Idiyappam: How to Make it Tastier with 1 Extra Ingredient
Idiappam, or mini steamed rice noodle cakes. Ok, that was a mouthful. Trying to figure out how to translate this traditional Kerala dish into something anglicised ain't as easy as I thought. Idiyappam is idiyappam fam. Here's what it is:
For photographic effect it looked better with a spoon on the side, but if I'm being honest, the absolute best way to enjoy idiyappam is to eat them with your hand. Feeling the soft stringy textures of each idiyappam, breaking apart a morsel of it, then dunking it into a bowl of spiced vegetable stew and popping it into your mouth for a burst of coconut and spices. It's a breakfast combo you'd WANT to wake up to!
The way you get that beautiful mini noodle bed is by using a special idyappam press that squeezes out the rice flour dough through a small-holed mesh (see picture below).
The idiyappam press we use is a hand-held brass press. There are larger heavy duty ones, but in our tiny kitchen, we aim for the MOST compact Attach the mesh to the bottom, squeeze in the rice flour dough till the cylinder is filled to the top, then screw on the handle to the top. Finally, rotate that handle to squeeze out the rice flour, through the mesh onto an idli stand to get those mini stringy pillows.
The rice flour we usually use is homemade using the technique we used when making rice flour for the puttu.
However, you can also make the idiyappam using store-bought rice flour and toasted for 5-8 minutes until the raw taste of the rice flour is removed and it begins to brown ever-so-slightly. Much easier! :)
By this point, I think you may have figured I LOVE coconuts, so we went ahead and added coconut cream. It's not an overbearing addition - it lightly flavours the idiyappams. So even if you don't get a bite with the grated coconut, you'll still get all the flavour <3 Added bonus, a little extra moisture in the rice flour dough = easier to press the dough into strings!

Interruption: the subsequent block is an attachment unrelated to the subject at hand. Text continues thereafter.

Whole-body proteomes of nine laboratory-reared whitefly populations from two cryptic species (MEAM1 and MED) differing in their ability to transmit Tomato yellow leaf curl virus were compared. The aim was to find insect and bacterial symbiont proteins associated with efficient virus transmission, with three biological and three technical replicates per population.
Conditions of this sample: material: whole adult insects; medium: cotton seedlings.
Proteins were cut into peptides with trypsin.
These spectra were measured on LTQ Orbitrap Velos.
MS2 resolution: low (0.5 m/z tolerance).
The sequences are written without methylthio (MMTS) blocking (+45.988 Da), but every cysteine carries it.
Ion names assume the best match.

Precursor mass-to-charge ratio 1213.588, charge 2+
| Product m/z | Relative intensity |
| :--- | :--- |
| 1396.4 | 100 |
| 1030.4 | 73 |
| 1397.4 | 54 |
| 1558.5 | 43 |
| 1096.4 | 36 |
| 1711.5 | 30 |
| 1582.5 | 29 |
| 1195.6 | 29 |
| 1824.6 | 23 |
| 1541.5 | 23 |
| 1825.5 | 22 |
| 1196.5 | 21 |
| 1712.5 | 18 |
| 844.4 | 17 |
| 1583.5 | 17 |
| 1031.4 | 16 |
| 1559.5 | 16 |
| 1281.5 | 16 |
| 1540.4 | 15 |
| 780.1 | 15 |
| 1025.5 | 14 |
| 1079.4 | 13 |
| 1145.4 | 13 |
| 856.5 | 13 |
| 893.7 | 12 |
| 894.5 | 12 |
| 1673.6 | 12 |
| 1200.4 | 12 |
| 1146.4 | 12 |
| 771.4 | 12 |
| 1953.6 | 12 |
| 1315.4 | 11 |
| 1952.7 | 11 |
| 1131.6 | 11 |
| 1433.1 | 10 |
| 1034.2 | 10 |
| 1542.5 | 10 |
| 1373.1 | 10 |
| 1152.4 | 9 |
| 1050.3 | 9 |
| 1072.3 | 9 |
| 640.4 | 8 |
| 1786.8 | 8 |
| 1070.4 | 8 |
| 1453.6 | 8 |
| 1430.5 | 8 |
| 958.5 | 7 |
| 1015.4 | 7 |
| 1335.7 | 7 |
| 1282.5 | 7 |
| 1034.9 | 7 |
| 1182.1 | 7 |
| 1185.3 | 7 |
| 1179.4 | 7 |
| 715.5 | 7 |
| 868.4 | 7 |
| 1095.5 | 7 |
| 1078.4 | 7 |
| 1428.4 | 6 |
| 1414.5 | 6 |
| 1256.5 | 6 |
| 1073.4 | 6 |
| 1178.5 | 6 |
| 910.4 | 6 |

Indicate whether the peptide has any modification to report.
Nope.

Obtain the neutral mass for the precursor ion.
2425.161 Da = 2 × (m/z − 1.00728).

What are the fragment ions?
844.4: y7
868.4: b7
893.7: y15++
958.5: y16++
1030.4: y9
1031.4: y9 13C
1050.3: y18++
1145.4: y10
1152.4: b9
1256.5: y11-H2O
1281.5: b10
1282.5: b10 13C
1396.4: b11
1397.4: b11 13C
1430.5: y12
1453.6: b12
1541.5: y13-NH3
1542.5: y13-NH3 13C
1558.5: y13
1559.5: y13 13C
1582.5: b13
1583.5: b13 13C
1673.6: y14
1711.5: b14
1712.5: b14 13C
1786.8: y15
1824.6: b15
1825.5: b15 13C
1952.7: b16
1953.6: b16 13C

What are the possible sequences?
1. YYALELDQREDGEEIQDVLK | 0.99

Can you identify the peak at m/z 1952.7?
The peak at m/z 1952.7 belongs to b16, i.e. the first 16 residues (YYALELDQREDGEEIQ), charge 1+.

This is where the beauty's at fam. That ONE extra ingredient you don't think twice about? Ghee. It brings its naturally nutty/toasty taste to the breakfast table. Because of the way ghee is made, it doesn't add too much moisture, if anything, it balances out the added moisture of the coconut cream. Adding this to the water gives a more wholesome taste and adding it again to the toasted flour is like adding rainbows, sprinkles and fairy dust (ok, not literally, but you get the idea)! THIS is where you elevate the taste of something as simple as idiyappam. You're more than welcome. :)
How did you find the taste of your idiyappam? I'd LOVE to see how they turned out for you too! Send me pics or tag me on facebook (@ayurfitblog) or instagram (@ayurfit)! Let me know in the comments below, did these tips help you too?
Ayurveda Dosha Suitability
Kapha (in moderation and if no coconut is used)
Heat water with 1 tsp of ghee till it boils (switch off flame just before it boils to a rolling boil). To the toasted flour, add coconut cream, ghee and salt. To this add, a little at a time, the boiled water whilst continuously mixing with a spoon. Add coconut cream and salt whilst adding the water. Mix and add water until all the water is well incorporated. Once the dough becomes warm, knead the dough using your hands to remove any lumps.
In a pressure cooker, add enough water so that the depth of the water in the pan is approximately 1.5 inches. Bring this water to a rolling boil.
Grease the inside of the idiyappam press and each pit of the idli plates with ghee. Add the rice flour dough into the idiyappam press. Press the idiyappam strings onto the idli plates.
Once the water in the pressure cooker comes to a rolling boil, turn heat to medium and transfer the plates with the pressed idiyappam strings into the pressure cooker. Close the lid and steam for 6 minutes. Switch off flame and wait for steam to escape.
Finally, either transfer into a casserole to retain the heat and moisture or, serve :)
Take care to get the temperature of the water correct. If it's too warm, the rice flour won't cook properly. If it's too hot, the rice flour will over-cook and you'll have a hard time pressing the rice flour. Boil the water to just before a rolling boil (switch it off after you see the first water bubble burst through).
As you mix the flour with the water, the dough will become cool enough to knead with your hands. If it's still too hot to touch, moisten a thin towel/ kitchen tissue with room temperature water and lay over the dough and wait till dough cools (approx 5 minutes). This way the dough doesn't dry out.
If you're cooking in batches, repeat steps 2-5 for each batch. Whatever dough remains and is yet to be cooked, makes sure to keep it under a moistened towel/ kitchen tissue to prevent the dough from drying out.